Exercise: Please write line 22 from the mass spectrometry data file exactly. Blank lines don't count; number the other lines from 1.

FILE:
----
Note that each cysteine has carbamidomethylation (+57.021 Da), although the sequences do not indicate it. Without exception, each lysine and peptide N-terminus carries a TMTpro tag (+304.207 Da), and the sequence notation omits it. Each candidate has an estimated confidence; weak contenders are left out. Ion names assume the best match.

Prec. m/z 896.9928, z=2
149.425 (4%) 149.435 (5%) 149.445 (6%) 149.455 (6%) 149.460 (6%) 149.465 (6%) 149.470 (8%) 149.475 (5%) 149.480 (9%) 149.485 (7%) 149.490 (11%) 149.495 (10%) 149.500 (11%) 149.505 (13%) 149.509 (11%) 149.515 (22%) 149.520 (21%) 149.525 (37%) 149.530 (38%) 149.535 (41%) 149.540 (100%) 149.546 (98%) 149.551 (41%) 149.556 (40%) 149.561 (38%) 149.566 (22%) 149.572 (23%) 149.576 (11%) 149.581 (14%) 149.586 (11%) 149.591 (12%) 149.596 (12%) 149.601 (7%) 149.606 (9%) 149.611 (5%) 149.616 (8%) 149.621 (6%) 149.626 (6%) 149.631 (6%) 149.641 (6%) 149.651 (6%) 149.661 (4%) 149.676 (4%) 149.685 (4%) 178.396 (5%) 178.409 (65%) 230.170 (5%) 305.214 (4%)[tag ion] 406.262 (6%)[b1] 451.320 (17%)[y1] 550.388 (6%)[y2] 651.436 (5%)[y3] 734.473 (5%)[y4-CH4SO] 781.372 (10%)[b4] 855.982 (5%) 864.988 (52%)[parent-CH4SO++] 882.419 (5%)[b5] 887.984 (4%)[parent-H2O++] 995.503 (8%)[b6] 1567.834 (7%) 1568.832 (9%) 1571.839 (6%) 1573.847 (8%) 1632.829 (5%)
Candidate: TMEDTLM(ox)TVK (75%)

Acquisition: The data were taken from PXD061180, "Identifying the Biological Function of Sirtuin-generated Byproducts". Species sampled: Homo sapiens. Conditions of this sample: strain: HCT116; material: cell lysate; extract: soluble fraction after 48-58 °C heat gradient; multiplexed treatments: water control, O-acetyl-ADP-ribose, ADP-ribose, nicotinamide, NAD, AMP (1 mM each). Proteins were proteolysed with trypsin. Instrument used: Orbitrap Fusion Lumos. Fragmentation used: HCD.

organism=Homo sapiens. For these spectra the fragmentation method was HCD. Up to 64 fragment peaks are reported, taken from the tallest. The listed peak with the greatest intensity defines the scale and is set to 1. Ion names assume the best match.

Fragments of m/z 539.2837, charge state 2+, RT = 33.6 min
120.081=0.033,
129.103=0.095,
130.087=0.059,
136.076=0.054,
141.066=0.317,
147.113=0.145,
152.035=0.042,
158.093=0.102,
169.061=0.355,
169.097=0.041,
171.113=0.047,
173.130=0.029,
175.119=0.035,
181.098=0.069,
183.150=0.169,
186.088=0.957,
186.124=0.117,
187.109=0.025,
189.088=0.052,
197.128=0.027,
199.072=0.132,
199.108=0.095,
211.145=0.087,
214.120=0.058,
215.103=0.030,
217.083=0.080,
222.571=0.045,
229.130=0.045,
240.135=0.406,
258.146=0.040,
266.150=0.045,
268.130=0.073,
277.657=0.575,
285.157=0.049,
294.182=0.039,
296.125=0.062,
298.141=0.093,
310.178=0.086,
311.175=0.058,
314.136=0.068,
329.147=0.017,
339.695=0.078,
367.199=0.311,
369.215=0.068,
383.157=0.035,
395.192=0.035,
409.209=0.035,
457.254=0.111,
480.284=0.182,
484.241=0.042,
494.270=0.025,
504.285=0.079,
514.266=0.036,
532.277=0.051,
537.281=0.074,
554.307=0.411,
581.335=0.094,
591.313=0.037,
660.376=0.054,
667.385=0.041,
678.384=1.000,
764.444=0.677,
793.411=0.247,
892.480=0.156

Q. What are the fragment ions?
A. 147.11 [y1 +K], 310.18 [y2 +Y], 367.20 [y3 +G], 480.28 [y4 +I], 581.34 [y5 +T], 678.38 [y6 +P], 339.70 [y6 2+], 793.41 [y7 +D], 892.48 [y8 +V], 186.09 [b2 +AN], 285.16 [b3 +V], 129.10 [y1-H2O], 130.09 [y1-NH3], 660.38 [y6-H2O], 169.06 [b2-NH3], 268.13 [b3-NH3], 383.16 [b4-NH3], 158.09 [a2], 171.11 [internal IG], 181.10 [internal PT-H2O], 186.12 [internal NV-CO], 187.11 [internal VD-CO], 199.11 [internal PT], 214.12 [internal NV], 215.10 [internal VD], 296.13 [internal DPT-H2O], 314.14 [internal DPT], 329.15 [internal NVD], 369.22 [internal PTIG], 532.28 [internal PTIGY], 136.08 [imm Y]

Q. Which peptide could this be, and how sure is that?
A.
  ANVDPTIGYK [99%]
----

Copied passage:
183.150=0.169,